Blackstone Group traded up yesterday despite the near-universal melt-down on Wall Street, surging from $23.80 to $25.70 in the final ten minutes. After dropping almost nine percent in the afternoon, BX rallied with a flood of buy-orders, including a block of 114,000 shares at 3:59:55pm.
Was this the work of Morgan Stanley or Citigroup, pulling their big IPO up by the bootstraps; Steven Schwazman, trying to save face with his new cash; or some Blackstone insider, trading on advanced news that Blackstone is taking itself private?
A dark horse (im)possible reason for the signs of life in Blackstone: maybe they’re a takeover target. Market Watch columnist David Weidner suggested yesterday that Kohlberg Kravis Roberts & Co should abandon its plans for an IPO and stick to what it knows best: the buyout business. More concretely, Weidner suggest they should buy Blackstone.
Blackstone is inefficient. It will pay nearly $400 million of Schwarzman and other managers' taxes during the next decade. Its IPO has generated a political backlash that could end up doubling its tax rate, and the firm expects "significant losses" during the next few years as it absorbs compensation costs and amortizes its goodwill, according the firm's prospectus.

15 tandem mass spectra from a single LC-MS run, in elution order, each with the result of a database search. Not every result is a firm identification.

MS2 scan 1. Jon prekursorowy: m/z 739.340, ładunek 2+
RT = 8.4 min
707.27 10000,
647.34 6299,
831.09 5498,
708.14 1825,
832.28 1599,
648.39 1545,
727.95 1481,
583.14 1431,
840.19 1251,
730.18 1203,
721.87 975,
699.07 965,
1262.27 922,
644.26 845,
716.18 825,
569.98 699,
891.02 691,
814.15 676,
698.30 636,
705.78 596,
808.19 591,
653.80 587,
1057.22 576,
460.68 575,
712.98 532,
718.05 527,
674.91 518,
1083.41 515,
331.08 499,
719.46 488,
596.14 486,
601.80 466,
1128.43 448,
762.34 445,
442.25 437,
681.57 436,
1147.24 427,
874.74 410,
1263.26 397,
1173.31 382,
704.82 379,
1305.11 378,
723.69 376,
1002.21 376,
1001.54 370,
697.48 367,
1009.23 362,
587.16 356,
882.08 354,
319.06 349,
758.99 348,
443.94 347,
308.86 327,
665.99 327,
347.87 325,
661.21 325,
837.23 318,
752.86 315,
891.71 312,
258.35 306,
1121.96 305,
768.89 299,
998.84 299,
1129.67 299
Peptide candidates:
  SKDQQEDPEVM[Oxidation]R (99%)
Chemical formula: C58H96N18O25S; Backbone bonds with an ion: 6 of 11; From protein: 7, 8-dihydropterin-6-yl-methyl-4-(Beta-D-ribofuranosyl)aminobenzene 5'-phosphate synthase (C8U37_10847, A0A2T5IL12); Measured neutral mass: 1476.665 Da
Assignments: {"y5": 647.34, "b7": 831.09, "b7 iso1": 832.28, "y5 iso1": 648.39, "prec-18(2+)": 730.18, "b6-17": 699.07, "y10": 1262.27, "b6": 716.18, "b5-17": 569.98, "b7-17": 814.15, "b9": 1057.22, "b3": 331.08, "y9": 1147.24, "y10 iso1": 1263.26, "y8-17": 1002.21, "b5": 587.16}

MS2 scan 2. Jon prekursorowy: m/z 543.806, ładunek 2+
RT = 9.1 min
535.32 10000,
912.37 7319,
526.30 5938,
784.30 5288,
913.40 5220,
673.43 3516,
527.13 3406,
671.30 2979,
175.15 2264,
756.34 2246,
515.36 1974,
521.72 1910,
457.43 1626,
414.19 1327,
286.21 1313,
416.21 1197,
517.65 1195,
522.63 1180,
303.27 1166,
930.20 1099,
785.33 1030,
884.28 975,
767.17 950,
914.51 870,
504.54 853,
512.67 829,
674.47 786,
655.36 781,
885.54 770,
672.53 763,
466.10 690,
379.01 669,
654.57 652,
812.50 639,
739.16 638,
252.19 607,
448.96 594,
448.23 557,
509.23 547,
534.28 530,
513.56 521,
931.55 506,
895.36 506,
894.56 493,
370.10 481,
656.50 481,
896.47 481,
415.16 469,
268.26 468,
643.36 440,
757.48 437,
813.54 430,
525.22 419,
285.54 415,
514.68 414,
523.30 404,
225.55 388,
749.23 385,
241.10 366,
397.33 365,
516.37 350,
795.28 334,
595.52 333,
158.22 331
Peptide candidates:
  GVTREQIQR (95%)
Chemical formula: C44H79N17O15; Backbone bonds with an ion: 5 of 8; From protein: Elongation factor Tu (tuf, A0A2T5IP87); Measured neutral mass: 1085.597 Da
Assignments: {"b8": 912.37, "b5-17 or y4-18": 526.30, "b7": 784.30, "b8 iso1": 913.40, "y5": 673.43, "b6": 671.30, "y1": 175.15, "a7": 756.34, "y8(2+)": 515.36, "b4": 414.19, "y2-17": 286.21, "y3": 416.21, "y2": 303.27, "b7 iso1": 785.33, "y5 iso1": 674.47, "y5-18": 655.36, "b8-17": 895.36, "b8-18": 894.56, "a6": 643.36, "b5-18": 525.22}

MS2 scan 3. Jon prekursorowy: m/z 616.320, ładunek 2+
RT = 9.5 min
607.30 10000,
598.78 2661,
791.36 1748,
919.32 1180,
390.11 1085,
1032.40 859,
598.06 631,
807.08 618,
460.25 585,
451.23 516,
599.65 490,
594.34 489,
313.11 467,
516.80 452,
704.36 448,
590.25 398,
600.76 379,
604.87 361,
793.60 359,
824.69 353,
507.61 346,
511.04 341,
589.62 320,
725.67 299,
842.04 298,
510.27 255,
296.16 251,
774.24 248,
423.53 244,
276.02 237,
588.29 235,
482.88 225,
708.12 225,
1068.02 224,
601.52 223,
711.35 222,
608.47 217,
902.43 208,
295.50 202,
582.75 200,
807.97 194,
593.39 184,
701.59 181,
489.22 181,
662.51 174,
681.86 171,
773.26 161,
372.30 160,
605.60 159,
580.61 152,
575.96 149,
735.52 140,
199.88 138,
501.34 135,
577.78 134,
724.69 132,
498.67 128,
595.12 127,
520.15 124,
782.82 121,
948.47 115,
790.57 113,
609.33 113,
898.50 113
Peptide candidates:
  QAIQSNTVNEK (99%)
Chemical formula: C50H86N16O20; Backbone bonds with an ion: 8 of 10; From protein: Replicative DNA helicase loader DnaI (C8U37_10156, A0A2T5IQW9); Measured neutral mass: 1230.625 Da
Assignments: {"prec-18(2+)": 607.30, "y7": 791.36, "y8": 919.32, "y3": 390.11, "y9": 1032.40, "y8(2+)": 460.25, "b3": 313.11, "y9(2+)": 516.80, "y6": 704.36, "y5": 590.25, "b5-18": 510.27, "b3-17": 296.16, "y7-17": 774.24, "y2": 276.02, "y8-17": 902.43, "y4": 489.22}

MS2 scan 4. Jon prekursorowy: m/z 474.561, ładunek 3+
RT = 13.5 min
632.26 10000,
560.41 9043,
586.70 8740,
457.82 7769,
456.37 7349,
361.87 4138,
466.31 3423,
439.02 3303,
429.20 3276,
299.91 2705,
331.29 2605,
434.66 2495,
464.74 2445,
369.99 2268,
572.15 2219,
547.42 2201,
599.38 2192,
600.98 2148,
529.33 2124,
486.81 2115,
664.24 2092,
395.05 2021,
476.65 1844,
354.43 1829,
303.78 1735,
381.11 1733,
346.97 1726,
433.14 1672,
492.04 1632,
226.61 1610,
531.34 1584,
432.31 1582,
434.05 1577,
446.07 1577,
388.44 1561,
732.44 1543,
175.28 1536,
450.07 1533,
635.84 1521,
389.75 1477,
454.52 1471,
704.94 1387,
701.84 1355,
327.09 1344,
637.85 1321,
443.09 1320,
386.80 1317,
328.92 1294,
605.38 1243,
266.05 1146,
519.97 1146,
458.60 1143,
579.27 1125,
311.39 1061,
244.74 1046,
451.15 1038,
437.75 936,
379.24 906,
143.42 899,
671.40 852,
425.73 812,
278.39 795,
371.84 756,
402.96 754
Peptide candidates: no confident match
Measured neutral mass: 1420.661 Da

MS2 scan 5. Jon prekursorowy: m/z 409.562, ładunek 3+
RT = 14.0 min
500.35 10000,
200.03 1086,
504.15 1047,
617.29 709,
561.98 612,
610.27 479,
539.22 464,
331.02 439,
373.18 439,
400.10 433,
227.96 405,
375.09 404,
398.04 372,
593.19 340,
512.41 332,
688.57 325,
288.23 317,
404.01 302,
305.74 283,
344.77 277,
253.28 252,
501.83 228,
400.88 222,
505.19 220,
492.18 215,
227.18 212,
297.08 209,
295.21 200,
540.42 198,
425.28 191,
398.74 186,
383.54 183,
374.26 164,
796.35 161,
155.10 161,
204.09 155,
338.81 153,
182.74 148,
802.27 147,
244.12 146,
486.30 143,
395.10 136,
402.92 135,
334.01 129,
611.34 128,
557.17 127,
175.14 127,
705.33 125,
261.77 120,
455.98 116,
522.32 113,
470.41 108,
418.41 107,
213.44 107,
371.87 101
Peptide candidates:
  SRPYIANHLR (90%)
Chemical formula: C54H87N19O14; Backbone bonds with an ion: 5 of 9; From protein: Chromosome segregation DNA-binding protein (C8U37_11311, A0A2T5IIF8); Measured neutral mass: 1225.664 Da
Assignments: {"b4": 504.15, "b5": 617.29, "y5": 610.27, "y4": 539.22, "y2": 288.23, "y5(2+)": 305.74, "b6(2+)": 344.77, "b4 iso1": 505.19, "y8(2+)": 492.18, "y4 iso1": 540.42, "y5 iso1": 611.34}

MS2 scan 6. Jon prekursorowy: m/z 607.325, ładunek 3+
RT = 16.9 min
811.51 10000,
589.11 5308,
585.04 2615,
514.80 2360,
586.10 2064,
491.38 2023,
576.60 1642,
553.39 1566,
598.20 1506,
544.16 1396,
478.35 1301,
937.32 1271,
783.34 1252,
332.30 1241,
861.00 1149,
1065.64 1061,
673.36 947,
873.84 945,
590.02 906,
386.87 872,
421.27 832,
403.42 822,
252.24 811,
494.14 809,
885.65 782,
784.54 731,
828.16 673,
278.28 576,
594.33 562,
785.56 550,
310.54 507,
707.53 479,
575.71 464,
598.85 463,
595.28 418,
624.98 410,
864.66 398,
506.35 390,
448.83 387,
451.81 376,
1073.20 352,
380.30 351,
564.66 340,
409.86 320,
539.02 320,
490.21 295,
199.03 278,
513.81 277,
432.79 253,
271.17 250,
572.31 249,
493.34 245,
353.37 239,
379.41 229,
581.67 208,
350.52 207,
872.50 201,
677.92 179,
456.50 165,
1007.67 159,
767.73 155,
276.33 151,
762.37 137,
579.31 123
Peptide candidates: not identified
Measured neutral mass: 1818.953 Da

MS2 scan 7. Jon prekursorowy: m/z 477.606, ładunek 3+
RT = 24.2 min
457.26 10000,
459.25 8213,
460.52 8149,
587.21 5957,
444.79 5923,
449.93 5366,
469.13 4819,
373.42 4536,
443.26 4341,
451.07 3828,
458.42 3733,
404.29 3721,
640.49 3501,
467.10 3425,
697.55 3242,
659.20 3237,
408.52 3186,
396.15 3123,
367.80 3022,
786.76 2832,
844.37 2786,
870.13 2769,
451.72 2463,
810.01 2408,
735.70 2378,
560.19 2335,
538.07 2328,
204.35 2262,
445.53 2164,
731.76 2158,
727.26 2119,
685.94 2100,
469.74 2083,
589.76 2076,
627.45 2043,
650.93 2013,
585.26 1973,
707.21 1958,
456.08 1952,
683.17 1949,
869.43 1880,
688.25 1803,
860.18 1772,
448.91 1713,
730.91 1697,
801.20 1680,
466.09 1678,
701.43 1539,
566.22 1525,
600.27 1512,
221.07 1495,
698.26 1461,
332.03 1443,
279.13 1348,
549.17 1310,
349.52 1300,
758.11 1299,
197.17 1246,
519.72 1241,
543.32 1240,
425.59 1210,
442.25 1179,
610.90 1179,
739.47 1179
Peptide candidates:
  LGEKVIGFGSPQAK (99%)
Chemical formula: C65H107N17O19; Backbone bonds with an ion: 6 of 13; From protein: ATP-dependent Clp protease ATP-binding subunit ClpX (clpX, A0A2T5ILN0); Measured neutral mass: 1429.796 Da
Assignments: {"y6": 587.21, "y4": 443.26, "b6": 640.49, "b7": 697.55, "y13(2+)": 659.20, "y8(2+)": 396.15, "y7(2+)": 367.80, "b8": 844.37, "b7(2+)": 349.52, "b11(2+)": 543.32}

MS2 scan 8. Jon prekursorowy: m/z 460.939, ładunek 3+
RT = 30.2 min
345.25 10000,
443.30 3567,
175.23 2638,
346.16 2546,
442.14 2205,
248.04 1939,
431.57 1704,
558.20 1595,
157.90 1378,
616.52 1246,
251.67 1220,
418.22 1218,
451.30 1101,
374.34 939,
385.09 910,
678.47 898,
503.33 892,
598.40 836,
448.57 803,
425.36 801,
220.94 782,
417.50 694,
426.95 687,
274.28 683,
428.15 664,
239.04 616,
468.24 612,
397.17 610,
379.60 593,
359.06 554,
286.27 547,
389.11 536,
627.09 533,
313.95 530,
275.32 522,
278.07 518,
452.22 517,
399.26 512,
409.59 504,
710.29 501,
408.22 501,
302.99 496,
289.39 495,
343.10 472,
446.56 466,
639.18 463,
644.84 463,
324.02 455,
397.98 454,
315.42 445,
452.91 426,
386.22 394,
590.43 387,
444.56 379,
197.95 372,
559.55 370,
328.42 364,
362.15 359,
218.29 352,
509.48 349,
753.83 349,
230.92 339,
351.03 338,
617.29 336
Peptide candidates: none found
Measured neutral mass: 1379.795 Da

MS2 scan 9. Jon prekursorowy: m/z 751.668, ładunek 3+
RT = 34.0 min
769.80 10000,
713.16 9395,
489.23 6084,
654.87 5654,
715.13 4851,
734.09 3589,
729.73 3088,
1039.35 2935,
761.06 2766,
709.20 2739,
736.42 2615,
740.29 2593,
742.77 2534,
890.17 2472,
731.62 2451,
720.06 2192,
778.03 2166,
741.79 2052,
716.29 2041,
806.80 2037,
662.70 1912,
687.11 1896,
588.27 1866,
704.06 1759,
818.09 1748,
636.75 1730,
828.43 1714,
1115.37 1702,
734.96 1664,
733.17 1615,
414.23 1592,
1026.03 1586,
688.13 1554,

KKR could eliminate most of those ills by sweeping management out the door and installing its own team.
It’s simply spoiling the fun to point out that the governance structure built into the Blackstone Group would make any hostile takeover impossible. The rights of Blackstone’s common shareholders approach zero. In fact, the only recent deal we can think with less rights was the sale of a stake in Blackstone to a Chinese government entity, where the Chinamen arguably have less than zero shareholder rights.
In any case, Blackstone, the worst $500mn+ IPO of the year is down close to 7% today and 23% since the IPO. It is currently trading in a territory we call "Early Vonage." China’s State Investment Company may be regretting its major stake in the private equity firm. Even after the 10% discount they received, the Chinese are down 13% in 5 weeks. As Reuters asked today, “Do friends lose friends that much money that quickly?”
The Case of the Mysterious Blackstone Jump [Dealbook]
Blackstone’s great leap forward [Reuters]
Barbarians face to face [Market Watch via Blogging Buyouts]